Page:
Image Source: NOW Winnipeg
“Aboriginal Winnipeggers are the fastest-growing segment of the middle class,” trumpted Kevin Chief, the provincial minister for Winnipeg, in a sunny editorial for the Winnipeg Free Press. “All the evidence shows a big part of that success is education. This is an incredible emerging story, and Winnipeggers are recognising it and responding.”
Much of the city’s aboriginal community, however, remains underemployed, undereducated and relegated to relatively impoverished neighbourhoods in Winnipeg’s inner city and North End. Two of the three poorest postal codes in Canada are in Winnipeg. Both are predominantly indigenous neighbourhoods. They are plagued by substandard housing, inadequate financial and retail services and higher-than-average levels of violent crime, mostly because of the domestic violence associated with poverty but also because of the presence of indigenous gangs.
In an exit interview in September, outgoing mayor Sam Katz portrayed aboriginals as refugees in their own country. “I know that there’s a lot of First Nations people leaving the reserves and coming to the big city of Winnipeg. They have no training. They have no education. They have no hope,” he said. “I’m sorry, you don’t have to be Einstein to figure out what’s going to happen. They’re going to end up in gangs. They’re going to end up in drugs. They’re going to end up in prostitution. And from there, it only gets worse.”
In this divided city, those are often the only indigenous people whom some suburbanites like Lorrie Steeves see: the panhandlers, solvent abusers and mentally ill. Steeves’ rant which may have precipitated the subsequent decline of popular support for her husband, but it also garnered some praise – adding insult to injury for many indigenous Winnipeggers.
("The 'great indigenous divide': Winnipeg stares into an ethnic chasm". Bartley Kives, The Guardian (Oct. 21, 2014.))
There has been some speculation over whether the Metis Brian Bowman, as Winnipeg's first indigenous mayor, can bridge the divide. I'll personally adopt a wait and see approach, as while the mayor-elect promised the moon we still have yet to see what he'll actually spend his political capital on. Closing the great divide will also take a lot more than one person, even someone as mighty as the (soon to be) mayor.
The election which generated a landslide win for Bowman itself demonstrated a great socioeconomic divide. Poorer neighbourhoods, with high indigenous and other racialized populations, in the North End and parts of the downtown did not go heavily for Brian Bowman like the middle class and upscale suburbs did.
A great illustration of this is a map in the Freep article about Ouellette and his ability to attract unlikely voters.Judy swept the North End and Robert Falcon-Ouellette did well in eastern downtown and eastern inner city subdivisions. A map of voter turnout, however, reveals that the areas won by Judy and Robert were lightweights in turnout, with some subdivisions boasting less than 19% turnout. Bowman leaning Tuxedo subdivision CT03, by contrast, had 58.2% of eligible voters at the polls.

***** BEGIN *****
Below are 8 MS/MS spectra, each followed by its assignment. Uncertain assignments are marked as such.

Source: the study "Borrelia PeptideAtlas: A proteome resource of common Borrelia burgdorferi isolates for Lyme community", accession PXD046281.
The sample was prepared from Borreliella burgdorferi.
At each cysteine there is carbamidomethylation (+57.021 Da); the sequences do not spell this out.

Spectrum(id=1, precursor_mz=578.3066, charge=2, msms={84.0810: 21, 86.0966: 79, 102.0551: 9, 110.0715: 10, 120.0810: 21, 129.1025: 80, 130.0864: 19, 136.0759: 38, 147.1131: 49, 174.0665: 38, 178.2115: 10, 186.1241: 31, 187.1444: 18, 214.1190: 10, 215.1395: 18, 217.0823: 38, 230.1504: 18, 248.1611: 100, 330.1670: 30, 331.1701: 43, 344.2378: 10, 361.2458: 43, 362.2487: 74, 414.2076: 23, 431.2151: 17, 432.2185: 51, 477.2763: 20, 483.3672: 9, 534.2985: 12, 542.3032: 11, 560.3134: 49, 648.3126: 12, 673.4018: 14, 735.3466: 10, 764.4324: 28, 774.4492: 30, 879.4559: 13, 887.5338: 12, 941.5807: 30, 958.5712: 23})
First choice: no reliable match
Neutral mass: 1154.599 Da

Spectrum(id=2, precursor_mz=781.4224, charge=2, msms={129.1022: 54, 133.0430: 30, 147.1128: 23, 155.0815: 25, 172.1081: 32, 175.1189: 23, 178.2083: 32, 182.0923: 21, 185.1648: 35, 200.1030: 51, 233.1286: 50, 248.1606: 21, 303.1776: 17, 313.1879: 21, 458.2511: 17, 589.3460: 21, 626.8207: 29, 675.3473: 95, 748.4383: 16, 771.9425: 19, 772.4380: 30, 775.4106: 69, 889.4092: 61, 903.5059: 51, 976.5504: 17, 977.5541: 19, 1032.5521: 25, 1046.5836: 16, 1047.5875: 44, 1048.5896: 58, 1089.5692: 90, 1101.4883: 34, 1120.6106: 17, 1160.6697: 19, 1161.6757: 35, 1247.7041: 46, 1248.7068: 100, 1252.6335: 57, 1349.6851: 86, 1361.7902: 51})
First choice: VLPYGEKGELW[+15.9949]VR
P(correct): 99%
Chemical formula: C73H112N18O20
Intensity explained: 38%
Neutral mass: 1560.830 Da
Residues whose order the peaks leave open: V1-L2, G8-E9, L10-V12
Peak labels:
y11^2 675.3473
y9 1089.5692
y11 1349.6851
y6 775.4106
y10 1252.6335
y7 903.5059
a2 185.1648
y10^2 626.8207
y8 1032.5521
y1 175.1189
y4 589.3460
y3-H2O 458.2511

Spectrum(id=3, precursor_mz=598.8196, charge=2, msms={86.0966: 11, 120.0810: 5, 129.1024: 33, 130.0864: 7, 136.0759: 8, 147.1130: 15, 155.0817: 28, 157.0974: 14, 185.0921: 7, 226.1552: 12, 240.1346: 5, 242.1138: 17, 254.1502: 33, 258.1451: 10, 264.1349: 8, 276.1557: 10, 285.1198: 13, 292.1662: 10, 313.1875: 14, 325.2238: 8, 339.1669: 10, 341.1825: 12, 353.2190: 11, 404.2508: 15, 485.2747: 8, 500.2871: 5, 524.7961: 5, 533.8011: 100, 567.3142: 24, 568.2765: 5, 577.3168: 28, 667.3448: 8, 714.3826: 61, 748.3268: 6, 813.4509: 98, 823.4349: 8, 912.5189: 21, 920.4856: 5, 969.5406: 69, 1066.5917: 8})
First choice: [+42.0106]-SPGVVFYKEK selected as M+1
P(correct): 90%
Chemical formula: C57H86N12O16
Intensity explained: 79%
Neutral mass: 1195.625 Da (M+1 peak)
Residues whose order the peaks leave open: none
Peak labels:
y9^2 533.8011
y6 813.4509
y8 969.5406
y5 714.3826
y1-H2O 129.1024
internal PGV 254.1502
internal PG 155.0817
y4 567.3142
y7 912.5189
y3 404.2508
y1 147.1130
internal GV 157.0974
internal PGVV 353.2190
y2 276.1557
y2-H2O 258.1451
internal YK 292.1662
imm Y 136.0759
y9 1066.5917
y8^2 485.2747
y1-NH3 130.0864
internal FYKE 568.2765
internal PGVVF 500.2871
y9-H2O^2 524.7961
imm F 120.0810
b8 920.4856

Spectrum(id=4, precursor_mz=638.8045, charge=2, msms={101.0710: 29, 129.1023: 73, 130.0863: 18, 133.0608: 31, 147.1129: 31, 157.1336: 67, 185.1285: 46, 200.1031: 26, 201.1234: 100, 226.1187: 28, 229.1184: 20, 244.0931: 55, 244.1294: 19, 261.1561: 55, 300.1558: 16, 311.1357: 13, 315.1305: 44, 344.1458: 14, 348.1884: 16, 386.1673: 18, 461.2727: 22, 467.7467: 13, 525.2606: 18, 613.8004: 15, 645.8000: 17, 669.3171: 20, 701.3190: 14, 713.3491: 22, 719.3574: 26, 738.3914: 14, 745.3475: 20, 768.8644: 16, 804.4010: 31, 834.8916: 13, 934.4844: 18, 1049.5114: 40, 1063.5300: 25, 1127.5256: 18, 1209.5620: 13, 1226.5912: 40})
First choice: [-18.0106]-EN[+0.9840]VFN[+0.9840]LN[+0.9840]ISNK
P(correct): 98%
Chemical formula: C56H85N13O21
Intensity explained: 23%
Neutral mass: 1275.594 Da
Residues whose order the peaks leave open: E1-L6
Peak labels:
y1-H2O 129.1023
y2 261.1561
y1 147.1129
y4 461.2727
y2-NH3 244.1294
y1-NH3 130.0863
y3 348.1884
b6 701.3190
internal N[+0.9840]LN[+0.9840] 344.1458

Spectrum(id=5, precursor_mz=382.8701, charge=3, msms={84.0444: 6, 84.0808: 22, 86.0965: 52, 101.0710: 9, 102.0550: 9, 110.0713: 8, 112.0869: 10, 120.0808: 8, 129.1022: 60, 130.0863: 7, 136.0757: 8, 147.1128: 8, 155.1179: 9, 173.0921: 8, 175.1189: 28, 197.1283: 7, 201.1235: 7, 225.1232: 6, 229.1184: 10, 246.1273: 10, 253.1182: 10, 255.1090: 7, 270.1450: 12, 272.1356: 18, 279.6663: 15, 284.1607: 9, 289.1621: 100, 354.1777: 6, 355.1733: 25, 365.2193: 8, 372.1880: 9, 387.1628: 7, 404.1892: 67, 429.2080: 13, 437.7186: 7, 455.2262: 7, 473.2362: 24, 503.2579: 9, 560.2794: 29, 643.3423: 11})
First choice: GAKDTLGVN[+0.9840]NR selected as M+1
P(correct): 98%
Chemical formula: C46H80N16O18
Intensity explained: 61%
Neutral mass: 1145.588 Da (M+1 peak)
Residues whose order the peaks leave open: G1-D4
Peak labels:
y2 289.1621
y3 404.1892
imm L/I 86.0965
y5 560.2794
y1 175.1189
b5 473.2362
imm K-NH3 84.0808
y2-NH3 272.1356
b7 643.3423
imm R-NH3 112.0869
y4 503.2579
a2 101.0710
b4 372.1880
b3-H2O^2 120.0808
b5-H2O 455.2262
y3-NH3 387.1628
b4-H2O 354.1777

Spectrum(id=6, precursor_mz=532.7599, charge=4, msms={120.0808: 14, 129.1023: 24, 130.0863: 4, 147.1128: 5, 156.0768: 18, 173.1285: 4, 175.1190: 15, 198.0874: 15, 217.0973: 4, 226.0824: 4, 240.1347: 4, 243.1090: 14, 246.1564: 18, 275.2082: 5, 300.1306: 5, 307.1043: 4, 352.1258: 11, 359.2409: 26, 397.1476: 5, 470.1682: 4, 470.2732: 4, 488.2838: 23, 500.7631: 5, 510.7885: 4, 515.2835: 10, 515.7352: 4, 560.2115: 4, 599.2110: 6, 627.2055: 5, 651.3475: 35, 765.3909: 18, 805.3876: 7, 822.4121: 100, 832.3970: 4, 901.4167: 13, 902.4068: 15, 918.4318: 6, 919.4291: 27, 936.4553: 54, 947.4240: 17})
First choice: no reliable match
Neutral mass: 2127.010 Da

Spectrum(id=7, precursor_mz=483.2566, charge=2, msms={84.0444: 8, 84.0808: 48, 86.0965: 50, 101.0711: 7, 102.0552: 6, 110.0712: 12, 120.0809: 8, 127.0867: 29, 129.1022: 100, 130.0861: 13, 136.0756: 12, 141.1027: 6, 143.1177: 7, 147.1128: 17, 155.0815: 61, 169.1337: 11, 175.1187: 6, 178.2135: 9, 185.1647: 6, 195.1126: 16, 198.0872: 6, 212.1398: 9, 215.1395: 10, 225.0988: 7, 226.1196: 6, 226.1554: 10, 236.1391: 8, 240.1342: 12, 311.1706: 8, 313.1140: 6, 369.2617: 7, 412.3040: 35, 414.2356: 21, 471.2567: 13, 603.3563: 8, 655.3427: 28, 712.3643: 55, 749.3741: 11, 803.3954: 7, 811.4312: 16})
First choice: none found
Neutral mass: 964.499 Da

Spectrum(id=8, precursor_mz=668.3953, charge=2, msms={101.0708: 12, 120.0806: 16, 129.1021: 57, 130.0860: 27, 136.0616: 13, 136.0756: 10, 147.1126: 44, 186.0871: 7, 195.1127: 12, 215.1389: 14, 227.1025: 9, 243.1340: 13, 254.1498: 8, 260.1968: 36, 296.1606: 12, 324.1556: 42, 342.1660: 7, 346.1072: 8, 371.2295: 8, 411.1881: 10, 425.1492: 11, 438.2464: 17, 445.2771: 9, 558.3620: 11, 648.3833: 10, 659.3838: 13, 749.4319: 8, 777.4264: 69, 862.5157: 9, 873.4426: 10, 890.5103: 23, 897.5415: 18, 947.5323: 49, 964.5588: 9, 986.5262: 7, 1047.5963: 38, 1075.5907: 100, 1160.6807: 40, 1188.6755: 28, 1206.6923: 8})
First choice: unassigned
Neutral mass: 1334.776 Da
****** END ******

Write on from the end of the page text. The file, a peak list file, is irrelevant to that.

The Great Divide in voting may help explain why a solid left progressive hasn't sat in our mayor's chair since the early 1940s. While lower turnout doesn't matter as much in provincial elections, where poor areas are cut off into ridings (in which case, it doesn't matter for a party whether you win the riding with 20% turnout or 70% turnout) it does matter for city-wide elections. It also probably matters somewhat for council ward races, as our council wards are much larger than provincial city ridings (15 wards vs 31 provincial ridings in Winnipeg) so that a richer neighbourhood outvoting poorer neighbourhood dynamic probably shapes the vote within wards. This is certainly the case with federal Winnipeg ridings (of which there are only 8).
This Great Divide in voting is a cause for concern. The poor have less platforms than middle and upper middle class Winnipeggers to let their grievances and issues known. A working poor single parent may have less time to prepare a brief for a City forum or a letter to the editor. Given the elite social circles politicians often frequent, our fellow citizen may be uncomfortable approaching most of them about issues. Giving campaign donations is also harder when you have less money to spend.
If poor Winnipeggers are giving up on the ballot box come civic election time, they're giving up on one of their few feasible options they have for participating in the political system. A class, both by circumstance and by choices shaped by past experiences, locked out of the electoral system should concern all Winnipeggers.